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Attorney general opposes OJ Simpson coming to Florida, cites 'dangers'
October 18 2017, 10:55 | Van Peters
Courtesy of the Nevada Department of CorrectionsO.J. Simpson signs papers as he prepares to leave prison in Nevada
O.J. Simpson wants to serve out his parole in Florida when he is released from prison in the next few days, but at least one high-ranking Sunshine State official wants his residency rejected.
Bondi wrote a letter to the Florida Department of Corrections Secretary Julie Jones asking that the department refuse to grant Simpson's request to be relocated to Florida upon release from prison.
According to the Associated Press (via NBC News), Department of Corrections spokeswoman Brooke Keast said Wednesday that the process of releasing Simpson has been initiated but still needs to be finalized.
His prison term was widely seen as a form of proxy punishment after he was found not guilty of murdering his ex-wife Nicole Brown Simpson and her friend Ron Goldman in a seminal 1994 case. "The specter of his residing in comfort in Florida should not be an option ..." But if Nevada's request meets the requirements, Florida corrections officials have no choice but to accept the transfer, despite Bondi's concerns over his "disturbing history of arrests and destructive behavior".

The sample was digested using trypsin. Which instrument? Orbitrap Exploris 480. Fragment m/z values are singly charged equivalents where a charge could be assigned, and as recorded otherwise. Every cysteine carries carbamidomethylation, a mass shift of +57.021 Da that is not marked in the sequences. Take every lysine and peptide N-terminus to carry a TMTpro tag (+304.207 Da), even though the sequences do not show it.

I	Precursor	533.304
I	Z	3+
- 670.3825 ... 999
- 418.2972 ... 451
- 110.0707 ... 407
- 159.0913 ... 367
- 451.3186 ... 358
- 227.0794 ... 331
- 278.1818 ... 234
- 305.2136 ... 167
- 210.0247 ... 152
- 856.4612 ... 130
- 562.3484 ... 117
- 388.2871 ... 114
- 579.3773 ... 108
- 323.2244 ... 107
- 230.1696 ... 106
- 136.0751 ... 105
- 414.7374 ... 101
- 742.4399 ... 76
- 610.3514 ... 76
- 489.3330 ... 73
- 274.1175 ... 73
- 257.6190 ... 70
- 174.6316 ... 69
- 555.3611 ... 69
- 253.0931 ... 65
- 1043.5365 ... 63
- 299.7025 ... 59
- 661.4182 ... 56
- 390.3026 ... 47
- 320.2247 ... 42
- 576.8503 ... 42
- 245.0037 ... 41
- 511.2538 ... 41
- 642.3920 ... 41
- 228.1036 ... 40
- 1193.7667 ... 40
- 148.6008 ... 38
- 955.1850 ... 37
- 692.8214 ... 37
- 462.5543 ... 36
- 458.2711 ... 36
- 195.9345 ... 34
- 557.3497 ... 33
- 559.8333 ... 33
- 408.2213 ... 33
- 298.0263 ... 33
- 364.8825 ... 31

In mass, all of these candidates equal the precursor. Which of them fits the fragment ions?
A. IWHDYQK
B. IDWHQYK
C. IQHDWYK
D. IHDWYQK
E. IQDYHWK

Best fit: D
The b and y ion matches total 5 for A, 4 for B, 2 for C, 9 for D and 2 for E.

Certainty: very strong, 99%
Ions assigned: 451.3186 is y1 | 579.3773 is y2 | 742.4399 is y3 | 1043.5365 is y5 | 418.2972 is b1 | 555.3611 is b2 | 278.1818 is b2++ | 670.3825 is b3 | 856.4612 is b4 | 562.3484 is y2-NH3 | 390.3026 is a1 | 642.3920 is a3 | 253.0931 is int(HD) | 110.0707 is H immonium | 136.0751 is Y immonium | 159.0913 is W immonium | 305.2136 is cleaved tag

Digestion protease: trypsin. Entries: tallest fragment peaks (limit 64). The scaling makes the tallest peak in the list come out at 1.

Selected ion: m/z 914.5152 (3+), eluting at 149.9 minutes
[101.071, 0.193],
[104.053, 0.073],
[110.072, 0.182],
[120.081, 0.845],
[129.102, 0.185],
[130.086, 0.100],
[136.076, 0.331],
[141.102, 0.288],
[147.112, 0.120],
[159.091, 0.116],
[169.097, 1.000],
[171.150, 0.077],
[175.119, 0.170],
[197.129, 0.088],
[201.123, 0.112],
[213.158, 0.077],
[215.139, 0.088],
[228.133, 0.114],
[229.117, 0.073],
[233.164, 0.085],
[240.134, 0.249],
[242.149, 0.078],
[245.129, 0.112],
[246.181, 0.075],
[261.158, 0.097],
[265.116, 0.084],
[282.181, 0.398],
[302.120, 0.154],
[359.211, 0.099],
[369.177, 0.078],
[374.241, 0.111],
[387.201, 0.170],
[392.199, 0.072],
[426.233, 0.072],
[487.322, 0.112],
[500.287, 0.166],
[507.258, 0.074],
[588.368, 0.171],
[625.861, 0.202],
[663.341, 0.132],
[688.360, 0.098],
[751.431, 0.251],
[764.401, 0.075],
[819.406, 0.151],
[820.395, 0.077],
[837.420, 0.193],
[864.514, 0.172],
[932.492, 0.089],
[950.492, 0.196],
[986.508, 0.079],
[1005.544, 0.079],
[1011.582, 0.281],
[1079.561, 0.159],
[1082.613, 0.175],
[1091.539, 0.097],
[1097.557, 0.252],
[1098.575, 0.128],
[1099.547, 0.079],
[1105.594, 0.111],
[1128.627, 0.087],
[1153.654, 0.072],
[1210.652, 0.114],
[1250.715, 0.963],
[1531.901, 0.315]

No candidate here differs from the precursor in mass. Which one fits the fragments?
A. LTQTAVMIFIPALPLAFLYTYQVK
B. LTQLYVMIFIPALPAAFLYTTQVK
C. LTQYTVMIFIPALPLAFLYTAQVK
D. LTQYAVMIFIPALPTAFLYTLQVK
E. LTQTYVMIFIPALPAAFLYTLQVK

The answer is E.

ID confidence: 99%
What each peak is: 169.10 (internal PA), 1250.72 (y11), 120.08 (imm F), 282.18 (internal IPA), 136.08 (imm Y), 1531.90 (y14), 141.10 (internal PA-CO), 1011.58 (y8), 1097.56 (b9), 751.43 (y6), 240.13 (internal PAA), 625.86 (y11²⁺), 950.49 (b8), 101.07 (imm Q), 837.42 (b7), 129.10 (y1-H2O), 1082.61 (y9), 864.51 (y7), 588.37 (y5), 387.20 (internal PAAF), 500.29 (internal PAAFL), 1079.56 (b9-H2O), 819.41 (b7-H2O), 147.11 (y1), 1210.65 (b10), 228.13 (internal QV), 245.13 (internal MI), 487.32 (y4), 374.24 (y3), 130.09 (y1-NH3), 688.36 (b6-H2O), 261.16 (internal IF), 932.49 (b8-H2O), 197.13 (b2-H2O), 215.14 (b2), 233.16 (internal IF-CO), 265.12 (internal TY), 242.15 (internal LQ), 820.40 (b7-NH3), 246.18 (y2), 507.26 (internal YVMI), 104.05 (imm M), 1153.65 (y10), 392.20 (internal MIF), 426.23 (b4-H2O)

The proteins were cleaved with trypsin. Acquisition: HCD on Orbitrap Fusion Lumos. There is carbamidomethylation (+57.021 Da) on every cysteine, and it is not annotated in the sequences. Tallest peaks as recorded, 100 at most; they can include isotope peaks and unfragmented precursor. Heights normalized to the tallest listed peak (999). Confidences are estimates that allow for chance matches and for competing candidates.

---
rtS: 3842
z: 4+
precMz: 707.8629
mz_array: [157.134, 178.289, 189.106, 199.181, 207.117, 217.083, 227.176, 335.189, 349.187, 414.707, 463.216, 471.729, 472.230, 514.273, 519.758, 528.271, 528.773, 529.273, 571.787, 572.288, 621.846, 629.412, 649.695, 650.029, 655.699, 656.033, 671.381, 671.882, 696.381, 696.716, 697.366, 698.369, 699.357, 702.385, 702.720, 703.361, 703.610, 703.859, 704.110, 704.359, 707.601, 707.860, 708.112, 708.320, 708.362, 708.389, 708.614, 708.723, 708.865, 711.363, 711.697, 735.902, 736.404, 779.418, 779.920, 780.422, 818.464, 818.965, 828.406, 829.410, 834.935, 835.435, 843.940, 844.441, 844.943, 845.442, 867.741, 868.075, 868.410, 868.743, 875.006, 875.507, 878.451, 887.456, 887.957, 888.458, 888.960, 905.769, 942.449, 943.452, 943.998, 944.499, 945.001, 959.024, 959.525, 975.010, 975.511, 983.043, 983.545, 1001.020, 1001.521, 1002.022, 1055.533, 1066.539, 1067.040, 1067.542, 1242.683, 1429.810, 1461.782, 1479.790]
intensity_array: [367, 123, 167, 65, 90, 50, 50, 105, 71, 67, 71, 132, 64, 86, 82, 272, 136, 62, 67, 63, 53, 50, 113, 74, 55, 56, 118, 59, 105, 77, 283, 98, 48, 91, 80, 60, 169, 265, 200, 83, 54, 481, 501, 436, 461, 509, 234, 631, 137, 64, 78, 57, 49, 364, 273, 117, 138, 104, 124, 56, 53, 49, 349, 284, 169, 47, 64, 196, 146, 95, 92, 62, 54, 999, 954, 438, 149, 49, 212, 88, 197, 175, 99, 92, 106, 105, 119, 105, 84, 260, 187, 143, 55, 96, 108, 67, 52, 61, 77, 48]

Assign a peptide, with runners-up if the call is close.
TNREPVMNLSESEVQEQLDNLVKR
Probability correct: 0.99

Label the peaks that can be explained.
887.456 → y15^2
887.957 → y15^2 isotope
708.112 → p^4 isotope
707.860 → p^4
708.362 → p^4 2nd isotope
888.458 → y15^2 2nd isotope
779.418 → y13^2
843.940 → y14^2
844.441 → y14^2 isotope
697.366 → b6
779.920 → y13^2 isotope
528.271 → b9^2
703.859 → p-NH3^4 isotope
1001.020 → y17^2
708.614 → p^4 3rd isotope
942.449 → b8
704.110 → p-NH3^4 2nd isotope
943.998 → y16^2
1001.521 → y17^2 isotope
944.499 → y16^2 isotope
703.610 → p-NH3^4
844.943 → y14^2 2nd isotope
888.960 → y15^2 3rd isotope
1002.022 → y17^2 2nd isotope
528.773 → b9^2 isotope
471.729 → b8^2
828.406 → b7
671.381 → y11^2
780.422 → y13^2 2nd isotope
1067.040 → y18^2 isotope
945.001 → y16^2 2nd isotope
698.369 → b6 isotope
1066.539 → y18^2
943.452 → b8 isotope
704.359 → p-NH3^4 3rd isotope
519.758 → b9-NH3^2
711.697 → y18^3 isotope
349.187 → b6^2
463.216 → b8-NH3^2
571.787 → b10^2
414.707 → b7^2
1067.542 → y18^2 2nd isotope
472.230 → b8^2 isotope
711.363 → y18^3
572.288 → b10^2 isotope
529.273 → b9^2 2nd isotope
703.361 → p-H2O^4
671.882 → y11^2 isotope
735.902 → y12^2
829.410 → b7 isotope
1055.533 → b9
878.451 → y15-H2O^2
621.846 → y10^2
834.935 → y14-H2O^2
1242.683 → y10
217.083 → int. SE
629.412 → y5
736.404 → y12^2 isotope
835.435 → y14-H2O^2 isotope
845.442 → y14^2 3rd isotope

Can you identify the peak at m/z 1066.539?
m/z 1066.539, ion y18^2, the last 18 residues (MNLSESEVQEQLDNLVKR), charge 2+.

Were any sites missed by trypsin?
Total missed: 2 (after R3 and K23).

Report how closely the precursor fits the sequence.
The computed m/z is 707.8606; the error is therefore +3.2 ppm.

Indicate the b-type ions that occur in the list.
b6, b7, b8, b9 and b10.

The Nevada Board of Parole rules bluntly state: "You shall not associate with convicted felons, persons who are engaged in criminal activity, or other persons with who your supervising officer instructs you not to associate".
Simpson, who played 11 NFL seasons and had an acting and broadcasting career after he retired from football, had previous run-ins with authorities.
Scotto has offered to have Simpson live with him in Naples, Florida.
"There is no doubt he is going to Florida", Simpson's Attorney Malcom LaVergne said. He's eligible for release starting Sunday (Oct. 1), and could be out as early as Monday.
Though he will be paroled, Simpson, 70, will be subject to supervision by the state. Malcolm LaVergne, Simpson's attorney, told the Los Angeles Times that he and his client were prepared to wait until October 6 for the release.
Simpson was ordered to pay Brown and Goldman's families $33.5 million, but if he moves to Florida he can use the state's homestead exemption to avoid a lien on his home.
Simpson moved to Florida from California following the judgement in the civil case.